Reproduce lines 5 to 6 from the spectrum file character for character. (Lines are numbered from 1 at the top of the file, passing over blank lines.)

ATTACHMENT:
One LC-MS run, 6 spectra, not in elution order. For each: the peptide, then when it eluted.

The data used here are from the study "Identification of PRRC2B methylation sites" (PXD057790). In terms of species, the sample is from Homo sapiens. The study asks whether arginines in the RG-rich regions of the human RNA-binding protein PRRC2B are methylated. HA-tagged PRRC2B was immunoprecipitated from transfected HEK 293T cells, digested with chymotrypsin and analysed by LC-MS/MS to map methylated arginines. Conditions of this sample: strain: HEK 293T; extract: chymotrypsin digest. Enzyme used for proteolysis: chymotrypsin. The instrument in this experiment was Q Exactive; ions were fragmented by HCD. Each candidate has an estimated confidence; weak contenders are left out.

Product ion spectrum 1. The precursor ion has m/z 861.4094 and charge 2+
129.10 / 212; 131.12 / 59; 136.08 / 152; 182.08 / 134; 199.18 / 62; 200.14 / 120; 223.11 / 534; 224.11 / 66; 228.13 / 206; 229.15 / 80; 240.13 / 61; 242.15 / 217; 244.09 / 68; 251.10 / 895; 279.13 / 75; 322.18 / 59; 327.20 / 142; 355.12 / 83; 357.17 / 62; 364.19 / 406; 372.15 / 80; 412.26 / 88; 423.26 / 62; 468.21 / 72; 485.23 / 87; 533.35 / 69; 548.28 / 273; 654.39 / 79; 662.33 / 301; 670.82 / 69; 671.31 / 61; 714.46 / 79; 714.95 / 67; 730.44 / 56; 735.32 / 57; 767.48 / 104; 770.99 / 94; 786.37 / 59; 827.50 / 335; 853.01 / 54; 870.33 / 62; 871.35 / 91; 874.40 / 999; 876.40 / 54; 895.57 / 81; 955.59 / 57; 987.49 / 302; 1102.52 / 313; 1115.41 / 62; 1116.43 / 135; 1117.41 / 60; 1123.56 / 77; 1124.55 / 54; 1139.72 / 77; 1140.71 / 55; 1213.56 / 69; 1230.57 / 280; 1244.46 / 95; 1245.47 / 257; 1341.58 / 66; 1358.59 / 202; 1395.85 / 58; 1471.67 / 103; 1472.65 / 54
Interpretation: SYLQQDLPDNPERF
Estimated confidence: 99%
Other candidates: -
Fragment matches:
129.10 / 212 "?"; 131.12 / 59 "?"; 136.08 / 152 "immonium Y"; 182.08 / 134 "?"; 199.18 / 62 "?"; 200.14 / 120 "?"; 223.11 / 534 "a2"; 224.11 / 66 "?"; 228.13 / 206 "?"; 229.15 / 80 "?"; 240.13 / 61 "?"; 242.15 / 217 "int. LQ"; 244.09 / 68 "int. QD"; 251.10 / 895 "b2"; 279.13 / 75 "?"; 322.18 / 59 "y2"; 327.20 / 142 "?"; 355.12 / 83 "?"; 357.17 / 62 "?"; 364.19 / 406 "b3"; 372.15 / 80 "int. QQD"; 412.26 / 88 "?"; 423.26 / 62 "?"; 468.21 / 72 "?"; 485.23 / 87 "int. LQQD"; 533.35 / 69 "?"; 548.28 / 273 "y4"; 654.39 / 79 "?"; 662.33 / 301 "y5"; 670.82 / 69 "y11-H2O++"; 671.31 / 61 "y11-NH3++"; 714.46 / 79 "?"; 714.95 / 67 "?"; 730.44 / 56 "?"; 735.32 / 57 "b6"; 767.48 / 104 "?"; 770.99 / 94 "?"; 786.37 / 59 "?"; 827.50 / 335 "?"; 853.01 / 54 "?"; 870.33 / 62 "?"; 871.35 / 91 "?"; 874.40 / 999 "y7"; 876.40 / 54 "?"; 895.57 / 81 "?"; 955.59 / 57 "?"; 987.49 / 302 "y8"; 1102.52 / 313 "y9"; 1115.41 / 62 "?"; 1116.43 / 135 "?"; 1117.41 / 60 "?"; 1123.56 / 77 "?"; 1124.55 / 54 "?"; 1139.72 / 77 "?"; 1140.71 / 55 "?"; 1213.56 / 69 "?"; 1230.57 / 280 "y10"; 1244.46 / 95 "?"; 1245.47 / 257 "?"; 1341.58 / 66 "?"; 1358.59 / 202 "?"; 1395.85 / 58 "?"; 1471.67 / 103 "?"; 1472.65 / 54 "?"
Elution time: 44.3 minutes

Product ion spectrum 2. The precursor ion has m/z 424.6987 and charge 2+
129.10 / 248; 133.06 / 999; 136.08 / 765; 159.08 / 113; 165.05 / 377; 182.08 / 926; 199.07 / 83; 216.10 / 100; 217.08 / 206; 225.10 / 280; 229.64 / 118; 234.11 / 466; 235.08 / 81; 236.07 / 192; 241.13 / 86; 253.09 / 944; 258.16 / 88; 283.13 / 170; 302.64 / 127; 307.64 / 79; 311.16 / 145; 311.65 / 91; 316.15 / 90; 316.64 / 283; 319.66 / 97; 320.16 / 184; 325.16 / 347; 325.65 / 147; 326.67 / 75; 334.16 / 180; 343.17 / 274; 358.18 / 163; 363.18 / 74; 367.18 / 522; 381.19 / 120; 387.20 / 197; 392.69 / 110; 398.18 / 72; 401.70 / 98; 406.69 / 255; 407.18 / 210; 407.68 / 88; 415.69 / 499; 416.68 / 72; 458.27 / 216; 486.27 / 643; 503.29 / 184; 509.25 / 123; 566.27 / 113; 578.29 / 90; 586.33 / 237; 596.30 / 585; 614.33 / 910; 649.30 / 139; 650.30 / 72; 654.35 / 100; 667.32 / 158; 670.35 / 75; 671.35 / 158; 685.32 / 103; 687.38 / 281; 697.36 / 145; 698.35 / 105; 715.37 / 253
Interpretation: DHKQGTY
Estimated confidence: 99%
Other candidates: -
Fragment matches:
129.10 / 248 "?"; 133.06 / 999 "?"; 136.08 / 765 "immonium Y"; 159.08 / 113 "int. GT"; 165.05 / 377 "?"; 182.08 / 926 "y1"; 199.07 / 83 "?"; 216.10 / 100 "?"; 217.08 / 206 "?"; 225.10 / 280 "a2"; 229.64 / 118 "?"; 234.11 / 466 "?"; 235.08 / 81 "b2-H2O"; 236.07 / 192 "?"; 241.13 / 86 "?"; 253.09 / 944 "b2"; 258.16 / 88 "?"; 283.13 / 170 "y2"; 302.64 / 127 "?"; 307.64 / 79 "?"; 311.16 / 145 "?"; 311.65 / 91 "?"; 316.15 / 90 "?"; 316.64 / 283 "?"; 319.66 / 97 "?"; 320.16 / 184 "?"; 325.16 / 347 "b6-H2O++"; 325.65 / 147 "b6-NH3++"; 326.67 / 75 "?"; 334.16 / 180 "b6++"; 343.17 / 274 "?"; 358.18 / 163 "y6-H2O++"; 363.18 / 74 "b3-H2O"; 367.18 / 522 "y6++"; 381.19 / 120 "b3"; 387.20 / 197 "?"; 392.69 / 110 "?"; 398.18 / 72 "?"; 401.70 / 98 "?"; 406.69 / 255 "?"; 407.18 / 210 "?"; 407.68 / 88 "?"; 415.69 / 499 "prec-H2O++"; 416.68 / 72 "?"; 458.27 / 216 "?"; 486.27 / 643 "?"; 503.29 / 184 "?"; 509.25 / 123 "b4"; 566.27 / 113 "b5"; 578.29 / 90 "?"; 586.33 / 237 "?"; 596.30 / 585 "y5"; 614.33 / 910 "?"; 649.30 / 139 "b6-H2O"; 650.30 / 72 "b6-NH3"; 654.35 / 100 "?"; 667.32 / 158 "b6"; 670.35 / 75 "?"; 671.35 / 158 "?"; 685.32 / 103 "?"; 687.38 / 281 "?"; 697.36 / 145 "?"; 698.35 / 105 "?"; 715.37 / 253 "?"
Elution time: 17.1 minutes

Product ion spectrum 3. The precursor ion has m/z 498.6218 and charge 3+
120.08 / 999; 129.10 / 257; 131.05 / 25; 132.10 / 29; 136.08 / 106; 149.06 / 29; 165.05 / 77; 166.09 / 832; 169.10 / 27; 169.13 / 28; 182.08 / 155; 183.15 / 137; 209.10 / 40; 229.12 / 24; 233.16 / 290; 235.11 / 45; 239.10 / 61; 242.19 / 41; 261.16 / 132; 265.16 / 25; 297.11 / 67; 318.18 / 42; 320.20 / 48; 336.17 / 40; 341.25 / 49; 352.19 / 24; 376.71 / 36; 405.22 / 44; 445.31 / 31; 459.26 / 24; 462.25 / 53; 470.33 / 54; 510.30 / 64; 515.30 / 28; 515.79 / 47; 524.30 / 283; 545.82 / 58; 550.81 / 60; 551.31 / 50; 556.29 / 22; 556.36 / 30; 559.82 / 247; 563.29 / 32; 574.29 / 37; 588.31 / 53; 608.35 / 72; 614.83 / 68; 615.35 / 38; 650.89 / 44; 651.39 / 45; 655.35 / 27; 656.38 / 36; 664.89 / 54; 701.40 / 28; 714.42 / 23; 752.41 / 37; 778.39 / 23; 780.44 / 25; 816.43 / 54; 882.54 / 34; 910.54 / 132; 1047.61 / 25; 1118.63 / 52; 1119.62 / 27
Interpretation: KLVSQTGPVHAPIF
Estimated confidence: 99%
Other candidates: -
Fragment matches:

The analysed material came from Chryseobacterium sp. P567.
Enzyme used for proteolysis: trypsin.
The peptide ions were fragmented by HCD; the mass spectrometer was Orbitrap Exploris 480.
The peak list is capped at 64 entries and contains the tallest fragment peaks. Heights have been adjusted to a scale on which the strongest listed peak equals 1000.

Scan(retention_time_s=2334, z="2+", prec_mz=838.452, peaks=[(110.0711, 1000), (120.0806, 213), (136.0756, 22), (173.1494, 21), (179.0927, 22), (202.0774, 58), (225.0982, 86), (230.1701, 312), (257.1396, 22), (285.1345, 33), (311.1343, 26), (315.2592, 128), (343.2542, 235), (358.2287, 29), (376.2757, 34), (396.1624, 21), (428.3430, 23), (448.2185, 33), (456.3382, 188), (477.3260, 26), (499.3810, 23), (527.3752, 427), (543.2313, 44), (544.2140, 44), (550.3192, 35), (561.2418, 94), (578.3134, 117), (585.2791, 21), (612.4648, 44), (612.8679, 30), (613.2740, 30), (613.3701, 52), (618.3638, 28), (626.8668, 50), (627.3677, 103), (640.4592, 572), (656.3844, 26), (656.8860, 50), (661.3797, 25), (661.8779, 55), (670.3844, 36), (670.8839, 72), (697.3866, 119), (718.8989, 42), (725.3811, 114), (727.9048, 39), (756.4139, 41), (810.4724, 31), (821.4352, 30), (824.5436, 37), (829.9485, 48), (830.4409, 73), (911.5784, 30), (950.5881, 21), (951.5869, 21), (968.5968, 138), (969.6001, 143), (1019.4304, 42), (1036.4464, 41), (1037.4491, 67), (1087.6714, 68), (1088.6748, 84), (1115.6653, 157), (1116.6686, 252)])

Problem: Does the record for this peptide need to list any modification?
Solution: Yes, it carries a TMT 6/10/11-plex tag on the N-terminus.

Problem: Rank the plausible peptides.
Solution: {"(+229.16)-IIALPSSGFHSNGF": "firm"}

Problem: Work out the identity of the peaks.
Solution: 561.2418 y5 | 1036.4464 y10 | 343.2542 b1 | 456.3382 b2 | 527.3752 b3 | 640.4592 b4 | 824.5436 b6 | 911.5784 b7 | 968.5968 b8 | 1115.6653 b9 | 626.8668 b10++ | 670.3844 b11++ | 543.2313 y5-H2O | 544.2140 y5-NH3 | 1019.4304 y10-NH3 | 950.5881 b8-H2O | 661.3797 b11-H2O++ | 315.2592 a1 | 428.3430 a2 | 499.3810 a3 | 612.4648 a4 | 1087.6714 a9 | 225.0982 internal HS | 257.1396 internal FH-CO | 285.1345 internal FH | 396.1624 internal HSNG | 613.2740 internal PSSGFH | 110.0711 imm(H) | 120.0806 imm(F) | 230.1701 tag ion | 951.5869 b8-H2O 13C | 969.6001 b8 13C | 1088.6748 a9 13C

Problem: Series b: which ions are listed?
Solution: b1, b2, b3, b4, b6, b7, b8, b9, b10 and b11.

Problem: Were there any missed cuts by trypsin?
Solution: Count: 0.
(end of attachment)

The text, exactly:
Interpretation: SYLQQDLPDNPERF
Estimated confidence: 99%